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A Problem From the Past: How to Protect You and Your Children From Asbestos

It’s shocking  that despite being a known carcinogen and potential killer, asbestos is not banned in the US. When most people think of asbestos exposure, they may imagine mechanics working on brake pads, miners, or refinery workers. But few of us stop to even consider that asbestos may be contained in our children’s classrooms. How is this even possible?

What is asbestos and where does it come from?

Asbestos is a group of minerals containing tiny microscopic fibers and is used in construction and automotive fields, among many others. When asbestos products are disturbed tiny particles are released into the air. When inhaled they become trapped in the lungs and over years can accumulate, leading to serious health issues.

Asbestos in our schools

Asbestos does not burn easily, which is why it was so popular for building materials. Schools built between the 1940s and 1970s are likely to contain asbestos in products such as insulation, pipe wrap, ceiling tiles, floor tiles, coatings, roof shingles and drywall. The U.S. Environmental Protection Agency (EPA) requires school districts to inspect all classrooms and other school buildings for the presence of asbestos. While schools are required fix damaged asbestos-containing material that pose a health risk, they are not required to remove asbestos-containing material from the school.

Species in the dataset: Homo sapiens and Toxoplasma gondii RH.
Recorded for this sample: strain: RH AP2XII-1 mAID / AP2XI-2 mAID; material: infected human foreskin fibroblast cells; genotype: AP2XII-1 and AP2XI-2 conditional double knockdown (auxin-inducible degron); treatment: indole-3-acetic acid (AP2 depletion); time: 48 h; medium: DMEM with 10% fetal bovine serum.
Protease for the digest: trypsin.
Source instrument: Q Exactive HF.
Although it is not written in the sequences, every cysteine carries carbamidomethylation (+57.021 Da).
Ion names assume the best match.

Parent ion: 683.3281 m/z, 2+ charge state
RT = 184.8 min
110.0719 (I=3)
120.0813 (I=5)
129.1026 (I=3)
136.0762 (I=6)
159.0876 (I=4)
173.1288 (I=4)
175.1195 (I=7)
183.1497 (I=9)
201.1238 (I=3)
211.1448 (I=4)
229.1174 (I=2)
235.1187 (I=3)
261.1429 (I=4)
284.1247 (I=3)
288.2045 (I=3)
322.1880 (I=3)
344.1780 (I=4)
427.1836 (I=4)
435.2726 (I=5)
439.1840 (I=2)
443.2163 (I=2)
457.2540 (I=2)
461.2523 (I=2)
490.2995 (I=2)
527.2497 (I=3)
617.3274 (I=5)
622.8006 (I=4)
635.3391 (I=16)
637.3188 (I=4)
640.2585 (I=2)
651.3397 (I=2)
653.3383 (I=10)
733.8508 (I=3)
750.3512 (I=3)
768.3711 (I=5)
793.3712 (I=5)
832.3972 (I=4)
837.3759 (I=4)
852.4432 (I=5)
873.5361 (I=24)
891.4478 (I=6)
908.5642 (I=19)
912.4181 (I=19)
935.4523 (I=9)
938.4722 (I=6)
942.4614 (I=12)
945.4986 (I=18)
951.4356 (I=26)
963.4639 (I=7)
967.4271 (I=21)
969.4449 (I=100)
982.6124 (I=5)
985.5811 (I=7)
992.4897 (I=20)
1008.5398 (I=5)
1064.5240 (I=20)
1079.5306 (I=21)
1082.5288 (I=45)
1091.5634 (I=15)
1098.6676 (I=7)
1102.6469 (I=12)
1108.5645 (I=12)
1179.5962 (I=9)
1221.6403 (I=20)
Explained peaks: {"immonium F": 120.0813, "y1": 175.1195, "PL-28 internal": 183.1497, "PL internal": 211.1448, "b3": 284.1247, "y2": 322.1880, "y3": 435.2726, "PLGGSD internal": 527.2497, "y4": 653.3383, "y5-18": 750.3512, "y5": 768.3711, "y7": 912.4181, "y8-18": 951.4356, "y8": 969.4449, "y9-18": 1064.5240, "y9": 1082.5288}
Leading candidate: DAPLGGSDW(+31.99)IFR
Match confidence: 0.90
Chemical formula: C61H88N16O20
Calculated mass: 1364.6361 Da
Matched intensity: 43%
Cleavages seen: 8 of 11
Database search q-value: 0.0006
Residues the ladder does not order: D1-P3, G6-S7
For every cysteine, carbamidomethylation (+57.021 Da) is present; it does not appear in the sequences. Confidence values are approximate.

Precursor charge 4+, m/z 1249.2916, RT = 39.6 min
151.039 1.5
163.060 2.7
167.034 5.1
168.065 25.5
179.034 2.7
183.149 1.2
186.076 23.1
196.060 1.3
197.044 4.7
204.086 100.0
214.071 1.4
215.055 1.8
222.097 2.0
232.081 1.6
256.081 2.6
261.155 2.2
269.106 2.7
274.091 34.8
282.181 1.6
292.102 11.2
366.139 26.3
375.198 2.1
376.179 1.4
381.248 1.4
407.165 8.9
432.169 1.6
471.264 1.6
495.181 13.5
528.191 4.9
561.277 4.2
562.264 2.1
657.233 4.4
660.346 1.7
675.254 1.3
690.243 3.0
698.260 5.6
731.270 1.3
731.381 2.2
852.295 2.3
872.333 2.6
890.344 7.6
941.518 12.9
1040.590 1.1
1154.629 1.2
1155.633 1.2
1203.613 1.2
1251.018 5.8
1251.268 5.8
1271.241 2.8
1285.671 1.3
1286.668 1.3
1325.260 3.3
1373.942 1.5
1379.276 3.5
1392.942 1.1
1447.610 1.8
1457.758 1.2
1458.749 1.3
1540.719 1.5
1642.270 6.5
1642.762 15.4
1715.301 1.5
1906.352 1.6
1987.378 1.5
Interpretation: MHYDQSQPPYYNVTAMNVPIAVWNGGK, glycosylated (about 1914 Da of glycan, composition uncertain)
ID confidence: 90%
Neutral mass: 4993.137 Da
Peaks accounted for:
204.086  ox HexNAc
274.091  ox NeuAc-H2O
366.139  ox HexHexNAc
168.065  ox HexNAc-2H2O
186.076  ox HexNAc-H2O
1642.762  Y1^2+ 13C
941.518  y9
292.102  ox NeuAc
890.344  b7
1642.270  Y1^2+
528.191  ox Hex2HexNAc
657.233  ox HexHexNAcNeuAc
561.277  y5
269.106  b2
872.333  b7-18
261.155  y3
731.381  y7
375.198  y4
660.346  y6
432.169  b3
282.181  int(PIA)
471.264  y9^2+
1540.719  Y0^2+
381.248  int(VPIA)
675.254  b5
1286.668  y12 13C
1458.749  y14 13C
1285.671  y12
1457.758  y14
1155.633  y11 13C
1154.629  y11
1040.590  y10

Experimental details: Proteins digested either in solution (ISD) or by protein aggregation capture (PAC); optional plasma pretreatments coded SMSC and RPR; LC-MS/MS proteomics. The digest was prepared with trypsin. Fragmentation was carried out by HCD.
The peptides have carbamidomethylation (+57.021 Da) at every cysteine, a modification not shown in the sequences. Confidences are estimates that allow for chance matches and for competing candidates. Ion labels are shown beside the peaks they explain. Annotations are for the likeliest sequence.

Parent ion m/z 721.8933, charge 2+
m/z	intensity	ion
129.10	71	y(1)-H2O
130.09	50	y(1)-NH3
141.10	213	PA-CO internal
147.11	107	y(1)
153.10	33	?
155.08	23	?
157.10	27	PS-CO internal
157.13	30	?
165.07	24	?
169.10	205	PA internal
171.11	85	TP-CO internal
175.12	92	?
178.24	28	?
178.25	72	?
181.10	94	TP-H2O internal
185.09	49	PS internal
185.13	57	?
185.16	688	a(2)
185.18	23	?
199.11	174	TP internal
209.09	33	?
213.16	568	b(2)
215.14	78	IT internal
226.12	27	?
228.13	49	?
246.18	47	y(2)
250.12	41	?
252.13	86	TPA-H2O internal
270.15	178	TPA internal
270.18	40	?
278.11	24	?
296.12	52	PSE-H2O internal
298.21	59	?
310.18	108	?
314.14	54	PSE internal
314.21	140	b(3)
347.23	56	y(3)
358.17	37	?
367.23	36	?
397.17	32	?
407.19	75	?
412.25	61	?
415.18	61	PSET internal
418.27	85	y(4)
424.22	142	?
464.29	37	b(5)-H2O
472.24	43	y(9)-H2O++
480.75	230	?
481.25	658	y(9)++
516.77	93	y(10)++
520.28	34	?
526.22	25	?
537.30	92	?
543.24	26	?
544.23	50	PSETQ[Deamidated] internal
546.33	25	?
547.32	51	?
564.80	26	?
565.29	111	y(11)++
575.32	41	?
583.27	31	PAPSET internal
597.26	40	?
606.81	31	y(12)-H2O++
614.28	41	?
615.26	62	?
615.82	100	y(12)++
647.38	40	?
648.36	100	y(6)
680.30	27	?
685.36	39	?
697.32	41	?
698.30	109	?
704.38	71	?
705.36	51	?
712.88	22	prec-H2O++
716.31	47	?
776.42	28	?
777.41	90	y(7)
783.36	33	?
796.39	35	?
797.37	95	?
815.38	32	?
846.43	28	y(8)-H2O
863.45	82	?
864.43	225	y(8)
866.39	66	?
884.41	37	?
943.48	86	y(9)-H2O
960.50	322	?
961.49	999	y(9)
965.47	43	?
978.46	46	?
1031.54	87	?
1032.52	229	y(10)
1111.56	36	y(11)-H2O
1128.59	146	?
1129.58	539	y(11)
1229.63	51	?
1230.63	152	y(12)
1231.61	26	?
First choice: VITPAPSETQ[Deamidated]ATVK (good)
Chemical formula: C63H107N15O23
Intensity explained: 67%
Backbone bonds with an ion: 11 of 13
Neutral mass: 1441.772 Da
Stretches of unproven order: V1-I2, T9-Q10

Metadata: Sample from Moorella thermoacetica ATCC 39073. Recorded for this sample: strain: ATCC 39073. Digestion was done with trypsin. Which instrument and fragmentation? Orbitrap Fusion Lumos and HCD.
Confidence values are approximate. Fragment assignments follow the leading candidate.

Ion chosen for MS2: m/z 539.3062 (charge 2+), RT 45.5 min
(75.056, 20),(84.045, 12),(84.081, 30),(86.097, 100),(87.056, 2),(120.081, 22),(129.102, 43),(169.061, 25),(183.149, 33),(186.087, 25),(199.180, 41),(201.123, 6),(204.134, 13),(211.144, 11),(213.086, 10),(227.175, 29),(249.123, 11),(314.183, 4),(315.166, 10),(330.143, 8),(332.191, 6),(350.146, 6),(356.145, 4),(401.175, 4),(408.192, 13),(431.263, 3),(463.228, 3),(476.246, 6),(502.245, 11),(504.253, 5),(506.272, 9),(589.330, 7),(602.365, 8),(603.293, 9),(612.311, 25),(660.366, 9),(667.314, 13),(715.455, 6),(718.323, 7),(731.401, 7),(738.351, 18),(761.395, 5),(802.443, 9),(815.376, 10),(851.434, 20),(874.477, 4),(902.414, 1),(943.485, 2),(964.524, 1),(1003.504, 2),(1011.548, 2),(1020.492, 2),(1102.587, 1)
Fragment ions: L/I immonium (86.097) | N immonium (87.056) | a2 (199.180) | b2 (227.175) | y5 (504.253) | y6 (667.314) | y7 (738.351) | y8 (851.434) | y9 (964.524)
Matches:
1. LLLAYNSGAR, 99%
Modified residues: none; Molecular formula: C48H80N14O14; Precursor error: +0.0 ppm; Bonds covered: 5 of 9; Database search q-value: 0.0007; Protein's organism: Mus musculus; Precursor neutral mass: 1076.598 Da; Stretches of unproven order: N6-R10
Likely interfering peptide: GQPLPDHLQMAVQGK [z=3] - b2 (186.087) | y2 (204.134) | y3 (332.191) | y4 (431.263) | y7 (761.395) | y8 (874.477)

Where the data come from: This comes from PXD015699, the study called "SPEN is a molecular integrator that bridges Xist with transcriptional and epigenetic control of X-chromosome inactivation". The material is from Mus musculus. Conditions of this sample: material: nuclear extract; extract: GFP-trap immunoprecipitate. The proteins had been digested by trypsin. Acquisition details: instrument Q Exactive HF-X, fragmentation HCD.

It’s possible for parents and caregivers who work with asbestos materials to bring home dust on their clothing. Employees who may be exposed to asbestos include those who manufacture asbestos related products, such as brakes and clutches.  Renovation or demolition of buildings can pose a risk to all those in the construction industry, and custodians may come in contact with asbestos through deteriorating material containing asbestos. Since the tragic incident of 9/11, firefighters and first responders have reported cases of mesothelioma and related cancers due to the exposure of asbestos and other toxins from the collapsed Trade Center materials.

Asbestos in your home

Yes, asbestos may exist in parts of your home, but don’t panic. It’s important to remember that generally products in good condition will not release asbestos fibers into the air. There is no danger of asbestos poisoning unless fibers are released into the air and inhaled. Products that may contain asbestos include vinyl tile, roofing shingles and tiles, and insulation material. If you think you may have damaged or deteriorating asbestos containing products in your home it’s important to call a professional who can analyze a sample of the material.

Legal Action for asbestos exposure

Asbestos symptoms do not manifest for decades, and once they do, the disease has already progressed to advanced stages. If you think you’re experiencing symptoms of asbestos exposure it’s important to consult with your doctor  immediately.  There is a set period of time in which an asbestos-related  lawsuit must be filed called the statute of limitation. This varies from state to state.  In California the statute of limitation is either 1) within one year after the date you first suffered the disability; or, 2) within one year after you knew or should have known of the disability that was caused by asbestos exposure. Due to this time restraint it’s important to consult with a personal injury attorney who is highly experienced with asbestos-related cases.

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